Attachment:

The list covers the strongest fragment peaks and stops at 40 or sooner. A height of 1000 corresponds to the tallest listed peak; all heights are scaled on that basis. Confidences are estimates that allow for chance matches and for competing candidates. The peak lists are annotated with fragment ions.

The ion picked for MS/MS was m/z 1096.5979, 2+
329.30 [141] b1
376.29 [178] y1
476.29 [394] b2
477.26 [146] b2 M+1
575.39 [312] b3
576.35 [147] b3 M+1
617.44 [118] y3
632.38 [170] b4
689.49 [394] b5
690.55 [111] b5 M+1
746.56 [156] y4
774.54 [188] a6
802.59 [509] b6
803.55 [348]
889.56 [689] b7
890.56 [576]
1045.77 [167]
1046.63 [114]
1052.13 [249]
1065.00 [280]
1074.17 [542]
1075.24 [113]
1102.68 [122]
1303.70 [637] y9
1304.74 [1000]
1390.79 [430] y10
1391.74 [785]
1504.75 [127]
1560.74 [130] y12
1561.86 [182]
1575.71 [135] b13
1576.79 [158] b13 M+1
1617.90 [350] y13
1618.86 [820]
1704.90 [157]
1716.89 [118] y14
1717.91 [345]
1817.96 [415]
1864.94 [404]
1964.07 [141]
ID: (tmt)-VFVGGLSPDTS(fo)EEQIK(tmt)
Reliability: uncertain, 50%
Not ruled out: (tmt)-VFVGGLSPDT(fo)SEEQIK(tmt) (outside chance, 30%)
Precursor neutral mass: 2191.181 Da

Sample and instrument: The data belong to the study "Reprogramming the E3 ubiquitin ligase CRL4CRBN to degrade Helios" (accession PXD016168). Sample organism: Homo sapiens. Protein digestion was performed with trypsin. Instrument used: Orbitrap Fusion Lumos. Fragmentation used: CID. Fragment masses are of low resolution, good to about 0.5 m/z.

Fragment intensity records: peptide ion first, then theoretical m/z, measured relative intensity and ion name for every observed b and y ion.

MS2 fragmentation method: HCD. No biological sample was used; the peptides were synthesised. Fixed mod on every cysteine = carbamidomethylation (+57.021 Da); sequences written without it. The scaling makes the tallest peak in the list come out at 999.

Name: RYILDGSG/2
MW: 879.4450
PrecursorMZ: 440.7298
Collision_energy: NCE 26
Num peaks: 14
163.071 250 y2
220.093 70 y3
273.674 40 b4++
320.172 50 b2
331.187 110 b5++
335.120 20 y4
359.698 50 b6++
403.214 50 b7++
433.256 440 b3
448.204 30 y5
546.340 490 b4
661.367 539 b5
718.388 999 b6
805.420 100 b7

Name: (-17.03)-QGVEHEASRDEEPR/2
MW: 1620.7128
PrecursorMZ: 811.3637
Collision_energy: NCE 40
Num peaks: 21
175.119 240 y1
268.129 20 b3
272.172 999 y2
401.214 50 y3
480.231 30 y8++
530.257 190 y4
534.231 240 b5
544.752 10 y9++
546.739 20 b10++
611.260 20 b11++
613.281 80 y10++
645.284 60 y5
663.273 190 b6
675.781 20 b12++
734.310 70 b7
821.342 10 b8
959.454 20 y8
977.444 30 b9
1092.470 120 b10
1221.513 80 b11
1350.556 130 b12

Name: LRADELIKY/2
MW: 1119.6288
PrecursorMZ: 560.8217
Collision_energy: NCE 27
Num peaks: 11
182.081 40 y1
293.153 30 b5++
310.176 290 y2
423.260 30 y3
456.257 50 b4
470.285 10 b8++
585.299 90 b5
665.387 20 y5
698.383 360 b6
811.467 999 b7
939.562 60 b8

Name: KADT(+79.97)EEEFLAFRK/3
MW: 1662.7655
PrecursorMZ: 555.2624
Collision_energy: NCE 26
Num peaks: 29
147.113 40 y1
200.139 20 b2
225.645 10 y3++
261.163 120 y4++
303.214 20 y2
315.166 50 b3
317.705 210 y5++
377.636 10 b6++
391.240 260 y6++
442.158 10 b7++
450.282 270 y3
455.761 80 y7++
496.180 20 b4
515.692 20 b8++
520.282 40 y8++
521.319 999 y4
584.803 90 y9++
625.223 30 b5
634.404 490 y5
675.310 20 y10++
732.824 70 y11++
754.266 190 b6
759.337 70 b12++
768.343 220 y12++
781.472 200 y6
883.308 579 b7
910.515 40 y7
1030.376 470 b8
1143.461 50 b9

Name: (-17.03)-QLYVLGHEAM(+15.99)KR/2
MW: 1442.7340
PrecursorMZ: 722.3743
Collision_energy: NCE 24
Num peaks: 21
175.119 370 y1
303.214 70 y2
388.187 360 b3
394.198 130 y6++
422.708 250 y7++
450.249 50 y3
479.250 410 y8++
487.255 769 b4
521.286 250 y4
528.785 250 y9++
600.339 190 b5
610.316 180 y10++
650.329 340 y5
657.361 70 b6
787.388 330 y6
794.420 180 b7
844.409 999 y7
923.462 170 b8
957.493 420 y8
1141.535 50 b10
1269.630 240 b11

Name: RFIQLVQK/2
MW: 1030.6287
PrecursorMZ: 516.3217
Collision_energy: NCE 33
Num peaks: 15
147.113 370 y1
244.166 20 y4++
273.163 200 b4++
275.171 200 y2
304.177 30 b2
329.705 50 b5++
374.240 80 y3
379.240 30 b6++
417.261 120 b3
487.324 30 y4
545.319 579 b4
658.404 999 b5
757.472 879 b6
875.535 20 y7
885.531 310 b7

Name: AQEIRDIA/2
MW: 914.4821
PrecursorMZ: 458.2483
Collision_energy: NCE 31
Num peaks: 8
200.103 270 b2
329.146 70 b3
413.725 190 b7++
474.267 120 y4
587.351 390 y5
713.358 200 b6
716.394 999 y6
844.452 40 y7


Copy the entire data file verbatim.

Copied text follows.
The list covers the strongest fragment peaks and stops at 40 or sooner. A height of 1000 corresponds to the tallest listed peak; all heights are scaled on that basis. Confidences are estimates that allow for chance matches and for competing candidates. The peak lists are annotated with fragment ions.

The ion picked for MS/MS was m/z 1096.5979, 2+
329.30 [141] b1
376.29 [178] y1
476.29 [394] b2
477.26 [146] b2 M+1
575.39 [312] b3
576.35 [147] b3 M+1
617.44 [118] y3
632.38 [170] b4
689.49 [394] b5
690.55 [111] b5 M+1
746.56 [156] y4
774.54 [188] a6
802.59 [509] b6
803.55 [348]
889.56 [689] b7
890.56 [576]
1045.77 [167]
1046.63 [114]
1052.13 [249]
1065.00 [280]
1074.17 [542]
1075.24 [113]
1102.68 [122]
1303.70 [637] y9
1304.74 [1000]
1390.79 [430] y10
1391.74 [785]
1504.75 [127]
1560.74 [130] y12
1561.86 [182]
1575.71 [135] b13
1576.79 [158] b13 M+1
1617.90 [350] y13
1618.86 [820]
1704.90 [157]
1716.89 [118] y14
1717.91 [345]
1817.96 [415]
1864.94 [404]
1964.07 [141]
ID: (tmt)-VFVGGLSPDTS(fo)EEQIK(tmt)
Reliability: uncertain, 50%
Not ruled out: (tmt)-VFVGGLSPDT(fo)SEEQIK(tmt) (outside chance, 30%)
Precursor neutral mass: 2191.181 Da

Sample and instrument: The data belong to the study "Reprogramming the E3 ubiquitin ligase CRL4CRBN to degrade Helios" (accession PXD016168). Sample organism: Homo sapiens. Protein digestion was performed with trypsin. Instrument used: Orbitrap Fusion Lumos. Fragmentation used: CID. Fragment masses are of low resolution, good to about 0.5 m/z.

Fragment intensity records: peptide ion first, then theoretical m/z, measured relative intensity and ion name for every observed b and y ion.

MS2 fragmentation method: HCD. No biological sample was used; the peptides were synthesised. Fixed mod on every cysteine = carbamidomethylation (+57.021 Da); sequences written without it. The scaling makes the tallest peak in the list come out at 999.

Name: RYILDGSG/2
MW: 879.4450
PrecursorMZ: 440.7298
Collision_energy: NCE 26
Num peaks: 14
163.071 250 y2
220.093 70 y3
273.674 40 b4++
320.172 50 b2
331.187 110 b5++
335.120 20 y4
359.698 50 b6++
403.214 50 b7++
433.256 440 b3
448.204 30 y5
546.340 490 b4
661.367 539 b5
718.388 999 b6
805.420 100 b7

Name: (-17.03)-QGVEHEASRDEEPR/2
MW: 1620.7128
PrecursorMZ: 811.3637
Collision_energy: NCE 40
Num peaks: 21
175.119 240 y1
268.129 20 b3
272.172 999 y2
401.214 50 y3
480.231 30 y8++
530.257 190 y4
534.231 240 b5
544.752 10 y9++
546.739 20 b10++
611.260 20 b11++
613.281 80 y10++
645.284 60 y5
663.273 190 b6
675.781 20 b12++
734.310 70 b7
821.342 10 b8
959.454 20 y8
977.444 30 b9
1092.470 120 b10
1221.513 80 b11
1350.556 130 b12

Name: LRADELIKY/2
MW: 1119.6288
PrecursorMZ: 560.8217
Collision_energy: NCE 27
Num peaks: 11
182.081 40 y1
293.153 30 b5++
310.176 290 y2
423.260 30 y3
456.257 50 b4
470.285 10 b8++
585.299 90 b5
665.387 20 y5
698.383 360 b6
811.467 999 b7
939.562 60 b8

Name: KADT(+79.97)EEEFLAFRK/3
MW: 1662.7655
PrecursorMZ: 555.2624
Collision_energy: NCE 26
Num peaks: 29
147.113 40 y1
200.139 20 b2
225.645 10 y3++
261.163 120 y4++
303.214 20 y2
315.166 50 b3
317.705 210 y5++
377.636 10 b6++
391.240 260 y6++
442.158 10 b7++
450.282 270 y3
455.761 80 y7++
496.180 20 b4
515.692 20 b8++
520.282 40 y8++
521.319 999 y4
584.803 90 y9++
625.223 30 b5
634.404 490 y5
675.310 20 y10++
732.824 70 y11++
754.266 190 b6
759.337 70 b12++
768.343 220 y12++
781.472 200 y6
883.308 579 b7
910.515 40 y7
1030.376 470 b8
1143.461 50 b9

Name: (-17.03)-QLYVLGHEAM(+15.99)KR/2
MW: 1442.7340
PrecursorMZ: 722.3743
Collision_energy: NCE 24
Num peaks: 21
175.119 370 y1
303.214 70 y2
388.187 360 b3
394.198 130 y6++
422.708 250 y7++
450.249 50 y3
479.250 410 y8++
487.255 769 b4
521.286 250 y4
528.785 250 y9++
600.339 190 b5
610.316 180 y10++
650.329 340 y5
657.361 70 b6
787.388 330 y6
794.420 180 b7
844.409 999 y7
923.462 170 b8
957.493 420 y8
1141.535 50 b10
1269.630 240 b11

Name: RFIQLVQK/2
MW: 1030.6287
PrecursorMZ: 516.3217
Collision_energy: NCE 33
Num peaks: 15
147.113 370 y1
244.166 20 y4++
273.163 200 b4++
275.171 200 y2
304.177 30 b2
329.705 50 b5++
374.240 80 y3
379.240 30 b6++
417.261 120 b3
487.324 30 y4
545.319 579 b4
658.404 999 b5
757.472 879 b6
875.535 20 y7
885.531 310 b7

Name: AQEIRDIA/2
MW: 914.4821
PrecursorMZ: 458.2483
Collision_energy: NCE 31
Num peaks: 8
200.103 270 b2
329.146 70 b3
413.725 190 b7++
474.267 120 y4
587.351 390 y5
713.358 200 b6
716.394 999 y6
844.452 40 y7